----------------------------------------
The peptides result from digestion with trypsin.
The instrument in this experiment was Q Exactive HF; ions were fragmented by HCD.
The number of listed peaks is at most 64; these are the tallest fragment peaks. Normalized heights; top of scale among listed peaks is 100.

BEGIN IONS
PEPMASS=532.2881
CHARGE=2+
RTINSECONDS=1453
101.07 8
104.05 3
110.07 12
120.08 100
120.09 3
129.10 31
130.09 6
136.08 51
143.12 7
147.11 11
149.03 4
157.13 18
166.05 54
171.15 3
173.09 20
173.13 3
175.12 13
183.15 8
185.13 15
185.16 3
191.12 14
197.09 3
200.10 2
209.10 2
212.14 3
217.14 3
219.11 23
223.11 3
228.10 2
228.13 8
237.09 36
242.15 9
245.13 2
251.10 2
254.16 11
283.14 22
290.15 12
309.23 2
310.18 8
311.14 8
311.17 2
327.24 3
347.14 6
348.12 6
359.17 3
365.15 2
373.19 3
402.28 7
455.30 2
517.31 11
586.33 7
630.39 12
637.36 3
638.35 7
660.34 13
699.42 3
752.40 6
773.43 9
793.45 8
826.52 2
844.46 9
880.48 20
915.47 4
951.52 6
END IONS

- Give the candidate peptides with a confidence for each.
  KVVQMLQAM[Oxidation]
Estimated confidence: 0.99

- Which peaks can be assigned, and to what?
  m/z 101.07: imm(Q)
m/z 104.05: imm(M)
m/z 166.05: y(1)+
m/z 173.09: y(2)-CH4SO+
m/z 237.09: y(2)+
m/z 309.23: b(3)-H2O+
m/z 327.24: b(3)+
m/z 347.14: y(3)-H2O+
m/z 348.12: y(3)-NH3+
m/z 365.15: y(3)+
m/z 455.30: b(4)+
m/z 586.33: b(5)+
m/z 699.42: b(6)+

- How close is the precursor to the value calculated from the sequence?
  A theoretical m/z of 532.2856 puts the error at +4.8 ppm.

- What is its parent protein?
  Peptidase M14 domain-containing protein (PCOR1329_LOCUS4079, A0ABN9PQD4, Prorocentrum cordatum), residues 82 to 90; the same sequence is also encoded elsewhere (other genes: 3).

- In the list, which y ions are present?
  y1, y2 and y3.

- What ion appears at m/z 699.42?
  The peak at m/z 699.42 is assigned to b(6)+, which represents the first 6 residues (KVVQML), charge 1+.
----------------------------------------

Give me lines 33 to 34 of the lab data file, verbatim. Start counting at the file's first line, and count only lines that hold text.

217.14 3
219.11 23